No. 1 priority for US security: domestic terrorism, threat report says
America's intelligence-agency chiefs unveil the annual National Threat Assessment, saying that success against Al Qaeda means that domestic terrorism is now 'priority No. 1.' They also say they knew Egypt unrest was 'close,' but couldn't foresee when it would ignite.
The heads of America’s intelligence agencies rolled out their annual National Threat Assessment Thursday, warning members of Congress about the increasing danger that homegrown terrorists pose to the country.Skip to next paragraph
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"Absolutely our No. 1 priority” is identifying Americans intent on doing harm to their own country, Michael Leiter, the director of the National Counterterrorism Center, told the House Intelligence Committee.
The panel of intelligence officials also cited the devastating potential for cyberattacks and defended the performance of US intelligence-gatherers in the Middle East, who have been widely criticized for failing to predict the current showdown on streets of Egypt.
While homegrown actors represent a “numerically small” segment of the terrorist threat, they have disproportionate access to US facilities, noted Director of National Intelligence James Clapper. He said that he remains “especially focused on Al Qaeda’s resolve to target Americans for recruitment.”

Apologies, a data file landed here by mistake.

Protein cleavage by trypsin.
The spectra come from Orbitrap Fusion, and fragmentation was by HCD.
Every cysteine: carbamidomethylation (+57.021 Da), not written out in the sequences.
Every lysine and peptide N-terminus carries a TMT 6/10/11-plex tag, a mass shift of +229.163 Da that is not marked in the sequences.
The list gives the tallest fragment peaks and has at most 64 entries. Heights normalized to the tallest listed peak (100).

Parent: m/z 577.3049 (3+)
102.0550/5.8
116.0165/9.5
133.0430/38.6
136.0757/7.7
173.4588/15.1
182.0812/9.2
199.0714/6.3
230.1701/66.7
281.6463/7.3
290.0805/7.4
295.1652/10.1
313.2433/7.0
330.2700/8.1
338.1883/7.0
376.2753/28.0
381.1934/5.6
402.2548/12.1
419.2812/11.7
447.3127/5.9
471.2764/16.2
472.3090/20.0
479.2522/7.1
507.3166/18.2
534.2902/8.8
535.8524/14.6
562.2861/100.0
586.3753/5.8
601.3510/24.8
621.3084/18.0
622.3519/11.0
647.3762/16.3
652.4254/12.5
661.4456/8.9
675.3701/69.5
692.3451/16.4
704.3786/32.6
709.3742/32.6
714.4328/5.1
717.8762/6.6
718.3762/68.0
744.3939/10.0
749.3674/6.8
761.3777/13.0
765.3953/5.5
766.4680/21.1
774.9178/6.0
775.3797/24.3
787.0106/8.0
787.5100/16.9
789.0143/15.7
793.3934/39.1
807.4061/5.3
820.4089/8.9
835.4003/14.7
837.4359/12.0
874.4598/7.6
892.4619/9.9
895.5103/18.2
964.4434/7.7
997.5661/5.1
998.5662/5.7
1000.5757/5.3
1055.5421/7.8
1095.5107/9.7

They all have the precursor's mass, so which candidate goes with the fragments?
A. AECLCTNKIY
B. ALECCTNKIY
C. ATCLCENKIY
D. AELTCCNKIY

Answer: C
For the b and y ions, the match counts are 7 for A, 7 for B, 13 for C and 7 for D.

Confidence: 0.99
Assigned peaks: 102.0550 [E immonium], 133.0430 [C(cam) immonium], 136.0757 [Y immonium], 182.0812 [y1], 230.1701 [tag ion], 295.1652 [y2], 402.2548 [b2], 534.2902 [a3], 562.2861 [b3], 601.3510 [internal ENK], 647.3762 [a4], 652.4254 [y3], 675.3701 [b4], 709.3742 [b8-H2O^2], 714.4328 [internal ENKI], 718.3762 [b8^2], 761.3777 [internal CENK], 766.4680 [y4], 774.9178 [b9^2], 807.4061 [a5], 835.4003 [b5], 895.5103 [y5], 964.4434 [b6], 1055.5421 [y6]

This focus is the result of the damage that US forces have done to Al Qaeda in places like Pakistan, officials argue. US success in targeting insurgent operatives has in turn encouraged Al Qaeda to look for other ways to harm America – specifically, recruiting Americans to take part in terrorist attacks on their home soil, they say.
“They are now resorting to other ways to go after this country,” said CIA Director Leon Panetta. “That’s the nature of the kind of threats that we are now dealing with.” While these potential attacks are likely to be less sophisticated, he added, Americans who might take part in them are “tougher to find.”
Mr. Leiter of the National Counterterrorism Center warned that these Americans are also increasingly linking up with each other through internet forums like Facebook. The challenge, he added, is identifying these people while still protecting US civil liberties.
60,000 malicious programs and viruses ID'ed each day
At the same time, the nation’s intelligence agencies are grappling mightily with cyberattacks, which are growing in frequency and in effectiveness. Mr. Clapper estimates that there are some 60,000 new malicious programs and viruses “identified each day.” The loss of intellectual property to cybercrime has cost businesses worldwide “approximately $1 trillion,” he added.